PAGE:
Find out what Psoriatic Arthritis is, types of psoriatic arthritis, its causes, symptoms, how its medical diagnosis is performed and Natural treatment.

Learn about the usual medical treatment, its side effects and the benefits of a natural treatment for Psoriatic Arthritis.

Psoriatic Arthritis: What it is, Causes, Symptoms and Treatment

1. What is Psoriatic arthritis

Psoriatic arthritis according to Women’s College Hospital, is a polyarthritis, affects several joints and can be symmetric or asymmetric, present on one or both sides of the body, interchangeably.



Unlike arthritis that is more common in women, psoriatic arthritis occurs equally in men and women and has a negative rheumatoid factor.

The age of onset is generally 36 years old, but it can occur in childhood and old age.

According to another study conducted at Loyola University, psoriatic arthritis is an inflammatory arthritis that affects 30% of patients with psoriasis.

Psoriasis occurs before and 10 years later arthritis can occur. In 15% of patients, these diseases begin at the same time.

In another 15%, arthritis occurs before psoriasis, up to 15 years before.

Psoriatic arthritis is associated with disability and high mortality and is a more serious disease than rheumatoid arthritis. 

2. Types of psoriatic arthritis

Psoriatic arthritis is classified among spondyloarthropathies because it has a high frequency of spondyloarthritis, that is, the involvement of the spine and sacroiliac joints.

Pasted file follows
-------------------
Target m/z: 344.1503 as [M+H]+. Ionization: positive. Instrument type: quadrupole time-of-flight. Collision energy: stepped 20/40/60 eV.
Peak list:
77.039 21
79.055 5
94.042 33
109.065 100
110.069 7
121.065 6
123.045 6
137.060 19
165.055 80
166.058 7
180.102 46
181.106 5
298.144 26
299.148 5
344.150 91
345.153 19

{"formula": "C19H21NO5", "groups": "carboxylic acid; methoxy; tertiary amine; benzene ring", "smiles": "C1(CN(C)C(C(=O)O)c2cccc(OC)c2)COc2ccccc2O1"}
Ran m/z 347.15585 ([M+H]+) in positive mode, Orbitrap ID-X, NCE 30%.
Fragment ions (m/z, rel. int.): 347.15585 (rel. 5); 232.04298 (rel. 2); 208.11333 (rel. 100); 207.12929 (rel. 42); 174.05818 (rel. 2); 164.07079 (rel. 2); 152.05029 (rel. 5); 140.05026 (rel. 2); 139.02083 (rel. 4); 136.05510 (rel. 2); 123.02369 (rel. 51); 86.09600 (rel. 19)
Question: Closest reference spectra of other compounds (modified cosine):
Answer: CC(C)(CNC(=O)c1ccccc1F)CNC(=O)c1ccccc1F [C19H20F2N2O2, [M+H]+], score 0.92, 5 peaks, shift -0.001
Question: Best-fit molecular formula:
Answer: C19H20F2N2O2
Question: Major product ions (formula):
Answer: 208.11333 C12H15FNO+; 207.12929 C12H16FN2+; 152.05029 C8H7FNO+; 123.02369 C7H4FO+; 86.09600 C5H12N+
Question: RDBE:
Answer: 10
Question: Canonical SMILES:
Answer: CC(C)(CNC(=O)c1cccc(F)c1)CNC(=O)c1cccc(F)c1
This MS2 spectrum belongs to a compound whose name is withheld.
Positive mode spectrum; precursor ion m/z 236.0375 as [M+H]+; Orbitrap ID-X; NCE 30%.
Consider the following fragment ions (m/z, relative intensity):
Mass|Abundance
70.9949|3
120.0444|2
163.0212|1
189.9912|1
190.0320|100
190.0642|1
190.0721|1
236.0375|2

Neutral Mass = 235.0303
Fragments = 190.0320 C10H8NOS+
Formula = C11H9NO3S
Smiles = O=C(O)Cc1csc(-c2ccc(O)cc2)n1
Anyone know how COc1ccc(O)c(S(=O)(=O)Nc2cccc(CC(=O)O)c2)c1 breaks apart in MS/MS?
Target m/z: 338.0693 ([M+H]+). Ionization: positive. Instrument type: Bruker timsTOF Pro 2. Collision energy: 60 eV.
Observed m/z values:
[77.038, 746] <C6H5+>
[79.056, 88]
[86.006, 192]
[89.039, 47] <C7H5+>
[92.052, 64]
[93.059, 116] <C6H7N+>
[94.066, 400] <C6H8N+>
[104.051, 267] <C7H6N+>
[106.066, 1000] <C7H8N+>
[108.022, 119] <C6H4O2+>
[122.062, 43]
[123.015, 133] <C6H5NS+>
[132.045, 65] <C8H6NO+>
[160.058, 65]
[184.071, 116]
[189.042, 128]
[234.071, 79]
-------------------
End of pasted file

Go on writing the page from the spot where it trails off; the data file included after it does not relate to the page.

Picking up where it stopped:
Within psoriatic arthritis, there are 5 patterns in which it occurs

2.1. Distal

Where the distal interphalangeal joints are affected, that is, the fingers

2.2. Oligoarticular

Four or fewer joints are involved

2.3. Polyarticular

It affects several joints, making it difficult to distinguish with rheumatoid arthritis.

2.4. Spondyloarthritis

It affects the sacroiliac and back joints

2.5 Arthritis mutilans

A severely deforming form of arthritis.

In the symptoms of psoriatic arthritis, the oligoarticular presentation is the most frequent, being observed in 70% of patients.

The distal pattern and arthritis mutilans are the most infrequent, it only occurs in 5% of patients each.

However, science has currently shown that polyarthritis is the most common, which was observed when patients were followed up for 10 years. 

Causes of Psoriatic Arthritis

3. Causes of Psoriatic Arthritis

According to another study conducted at Loyola University, psoriatic arthritis arises from the interaction between genetic and environmental factors.

3.1. Genetic factors